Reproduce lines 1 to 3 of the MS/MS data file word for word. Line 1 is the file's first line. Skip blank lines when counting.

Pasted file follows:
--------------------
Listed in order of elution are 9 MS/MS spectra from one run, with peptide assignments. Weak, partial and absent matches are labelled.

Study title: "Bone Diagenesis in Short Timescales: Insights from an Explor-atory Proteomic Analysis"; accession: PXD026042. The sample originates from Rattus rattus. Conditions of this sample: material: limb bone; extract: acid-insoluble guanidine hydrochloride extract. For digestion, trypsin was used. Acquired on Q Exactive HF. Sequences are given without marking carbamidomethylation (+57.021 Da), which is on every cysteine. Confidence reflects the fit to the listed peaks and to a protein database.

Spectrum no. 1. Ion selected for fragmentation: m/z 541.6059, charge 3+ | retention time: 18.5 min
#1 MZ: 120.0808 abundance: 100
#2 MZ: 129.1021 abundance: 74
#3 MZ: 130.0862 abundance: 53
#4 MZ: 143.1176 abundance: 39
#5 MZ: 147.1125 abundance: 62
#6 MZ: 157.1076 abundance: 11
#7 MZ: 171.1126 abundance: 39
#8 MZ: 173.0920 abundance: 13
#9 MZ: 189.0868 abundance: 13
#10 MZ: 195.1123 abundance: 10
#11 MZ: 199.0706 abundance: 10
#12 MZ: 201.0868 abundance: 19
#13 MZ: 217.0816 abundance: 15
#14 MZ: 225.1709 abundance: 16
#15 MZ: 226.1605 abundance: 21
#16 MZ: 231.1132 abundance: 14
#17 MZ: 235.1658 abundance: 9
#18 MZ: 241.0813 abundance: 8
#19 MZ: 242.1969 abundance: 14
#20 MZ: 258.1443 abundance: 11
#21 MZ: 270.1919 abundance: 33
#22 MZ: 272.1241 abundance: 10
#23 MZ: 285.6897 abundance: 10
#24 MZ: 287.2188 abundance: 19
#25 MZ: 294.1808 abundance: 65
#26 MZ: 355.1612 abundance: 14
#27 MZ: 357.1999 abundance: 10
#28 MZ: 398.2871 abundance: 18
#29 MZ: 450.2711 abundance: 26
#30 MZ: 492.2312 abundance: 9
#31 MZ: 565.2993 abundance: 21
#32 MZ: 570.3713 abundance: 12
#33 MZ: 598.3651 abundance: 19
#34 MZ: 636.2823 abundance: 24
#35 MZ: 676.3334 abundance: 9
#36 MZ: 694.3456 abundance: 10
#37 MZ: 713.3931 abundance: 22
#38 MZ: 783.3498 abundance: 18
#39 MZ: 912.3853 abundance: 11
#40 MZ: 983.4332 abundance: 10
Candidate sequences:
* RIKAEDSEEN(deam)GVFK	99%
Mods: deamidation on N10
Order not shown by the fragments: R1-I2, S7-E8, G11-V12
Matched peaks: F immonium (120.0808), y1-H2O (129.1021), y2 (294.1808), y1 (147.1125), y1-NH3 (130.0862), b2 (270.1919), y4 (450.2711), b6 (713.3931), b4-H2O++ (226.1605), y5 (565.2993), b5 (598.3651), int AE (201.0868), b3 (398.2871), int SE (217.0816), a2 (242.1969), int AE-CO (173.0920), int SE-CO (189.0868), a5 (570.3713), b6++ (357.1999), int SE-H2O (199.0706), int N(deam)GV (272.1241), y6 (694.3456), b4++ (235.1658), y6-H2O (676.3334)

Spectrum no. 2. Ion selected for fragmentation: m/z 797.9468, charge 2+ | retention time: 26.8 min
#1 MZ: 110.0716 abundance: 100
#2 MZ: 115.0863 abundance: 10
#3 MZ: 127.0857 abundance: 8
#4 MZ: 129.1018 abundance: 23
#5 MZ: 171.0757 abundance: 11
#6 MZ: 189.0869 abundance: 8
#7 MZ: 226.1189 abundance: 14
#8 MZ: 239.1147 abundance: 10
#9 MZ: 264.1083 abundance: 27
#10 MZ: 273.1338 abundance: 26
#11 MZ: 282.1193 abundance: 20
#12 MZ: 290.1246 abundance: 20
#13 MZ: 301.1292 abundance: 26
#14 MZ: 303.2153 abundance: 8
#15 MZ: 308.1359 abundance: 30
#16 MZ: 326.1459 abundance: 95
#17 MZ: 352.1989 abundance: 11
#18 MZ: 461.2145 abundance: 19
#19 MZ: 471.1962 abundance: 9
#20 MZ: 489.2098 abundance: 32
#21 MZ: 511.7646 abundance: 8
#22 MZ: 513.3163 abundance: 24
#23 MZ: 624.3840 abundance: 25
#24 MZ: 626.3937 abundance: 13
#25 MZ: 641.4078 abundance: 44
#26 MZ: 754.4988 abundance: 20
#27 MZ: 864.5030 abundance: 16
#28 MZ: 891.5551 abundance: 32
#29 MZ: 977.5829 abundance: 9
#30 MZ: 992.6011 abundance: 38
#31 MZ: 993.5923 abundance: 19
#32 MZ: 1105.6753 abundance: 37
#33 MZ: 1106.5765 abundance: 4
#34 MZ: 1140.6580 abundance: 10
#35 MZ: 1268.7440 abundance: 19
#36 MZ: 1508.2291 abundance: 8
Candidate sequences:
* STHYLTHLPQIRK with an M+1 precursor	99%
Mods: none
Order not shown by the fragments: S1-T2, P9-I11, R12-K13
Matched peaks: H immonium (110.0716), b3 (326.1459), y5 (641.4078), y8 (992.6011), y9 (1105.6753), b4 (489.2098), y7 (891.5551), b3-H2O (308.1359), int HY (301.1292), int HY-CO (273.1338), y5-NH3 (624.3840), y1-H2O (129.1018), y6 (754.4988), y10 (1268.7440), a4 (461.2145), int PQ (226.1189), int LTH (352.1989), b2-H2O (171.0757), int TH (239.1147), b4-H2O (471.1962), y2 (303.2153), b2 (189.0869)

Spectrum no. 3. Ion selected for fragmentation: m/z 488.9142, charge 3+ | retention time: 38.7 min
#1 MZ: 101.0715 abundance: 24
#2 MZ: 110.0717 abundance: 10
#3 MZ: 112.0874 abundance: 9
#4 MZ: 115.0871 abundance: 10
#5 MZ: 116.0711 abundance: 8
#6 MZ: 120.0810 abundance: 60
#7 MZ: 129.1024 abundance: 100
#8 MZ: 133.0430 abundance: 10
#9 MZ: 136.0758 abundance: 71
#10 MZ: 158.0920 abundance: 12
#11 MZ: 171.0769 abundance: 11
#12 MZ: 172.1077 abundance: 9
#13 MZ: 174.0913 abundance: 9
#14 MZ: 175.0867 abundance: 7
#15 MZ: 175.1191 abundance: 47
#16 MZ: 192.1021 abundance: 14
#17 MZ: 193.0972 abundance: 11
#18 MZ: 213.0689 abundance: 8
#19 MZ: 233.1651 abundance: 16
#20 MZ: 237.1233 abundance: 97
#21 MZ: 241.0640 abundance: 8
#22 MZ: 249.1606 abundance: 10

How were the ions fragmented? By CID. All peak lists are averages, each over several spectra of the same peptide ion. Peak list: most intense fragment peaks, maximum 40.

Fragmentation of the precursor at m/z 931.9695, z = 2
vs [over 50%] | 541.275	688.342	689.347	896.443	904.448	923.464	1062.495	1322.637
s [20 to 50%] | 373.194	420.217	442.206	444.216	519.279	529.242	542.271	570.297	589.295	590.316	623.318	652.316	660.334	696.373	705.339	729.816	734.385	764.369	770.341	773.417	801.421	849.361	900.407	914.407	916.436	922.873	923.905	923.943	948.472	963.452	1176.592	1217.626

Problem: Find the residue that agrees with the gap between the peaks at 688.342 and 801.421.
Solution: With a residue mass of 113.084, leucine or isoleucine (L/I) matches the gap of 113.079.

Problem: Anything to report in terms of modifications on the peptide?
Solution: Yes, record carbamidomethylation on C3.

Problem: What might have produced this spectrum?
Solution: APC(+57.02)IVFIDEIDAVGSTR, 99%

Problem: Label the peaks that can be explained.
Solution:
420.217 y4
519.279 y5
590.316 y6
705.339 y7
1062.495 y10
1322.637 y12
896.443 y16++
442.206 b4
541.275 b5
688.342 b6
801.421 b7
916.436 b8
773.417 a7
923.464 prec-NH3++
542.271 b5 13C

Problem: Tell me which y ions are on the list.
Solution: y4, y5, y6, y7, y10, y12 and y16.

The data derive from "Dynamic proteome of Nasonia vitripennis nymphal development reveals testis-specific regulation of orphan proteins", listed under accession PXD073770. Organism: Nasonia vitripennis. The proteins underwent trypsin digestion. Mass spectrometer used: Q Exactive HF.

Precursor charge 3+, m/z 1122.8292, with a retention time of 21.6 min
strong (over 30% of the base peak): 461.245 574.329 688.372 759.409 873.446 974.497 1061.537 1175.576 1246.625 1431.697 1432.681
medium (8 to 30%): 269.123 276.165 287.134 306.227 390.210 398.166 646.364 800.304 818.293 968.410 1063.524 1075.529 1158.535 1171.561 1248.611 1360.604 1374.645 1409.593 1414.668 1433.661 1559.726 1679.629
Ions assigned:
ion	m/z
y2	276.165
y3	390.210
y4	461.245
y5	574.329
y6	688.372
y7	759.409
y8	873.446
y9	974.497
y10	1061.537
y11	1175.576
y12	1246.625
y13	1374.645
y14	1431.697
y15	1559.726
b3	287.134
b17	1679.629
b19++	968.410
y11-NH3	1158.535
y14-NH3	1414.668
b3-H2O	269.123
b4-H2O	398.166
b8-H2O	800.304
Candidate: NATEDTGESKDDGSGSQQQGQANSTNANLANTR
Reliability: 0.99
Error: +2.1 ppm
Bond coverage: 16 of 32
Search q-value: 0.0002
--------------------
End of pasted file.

Listed in order of elution are 9 MS/MS spectra from one run, with peptide assignments. Weak, partial and absent matches are labelled.

Study title: "Bone Diagenesis in Short Timescales: Insights from an Explor-atory Proteomic Analysis"; accession: PXD026042. The sample originates from Rattus rattus. Conditions of this sample: material: limb bone; extract: acid-insoluble guanidine hydrochloride extract. For digestion, trypsin was used. Acquired on Q Exactive HF. Sequences are given without marking carbamidomethylation (+57.021 Da), which is on every cysteine. Confidence reflects the fit to the listed peaks and to a protein database.

Spectrum no. 1. Ion selected for fragmentation: m/z 541.6059, charge 3+ | retention time: 18.5 min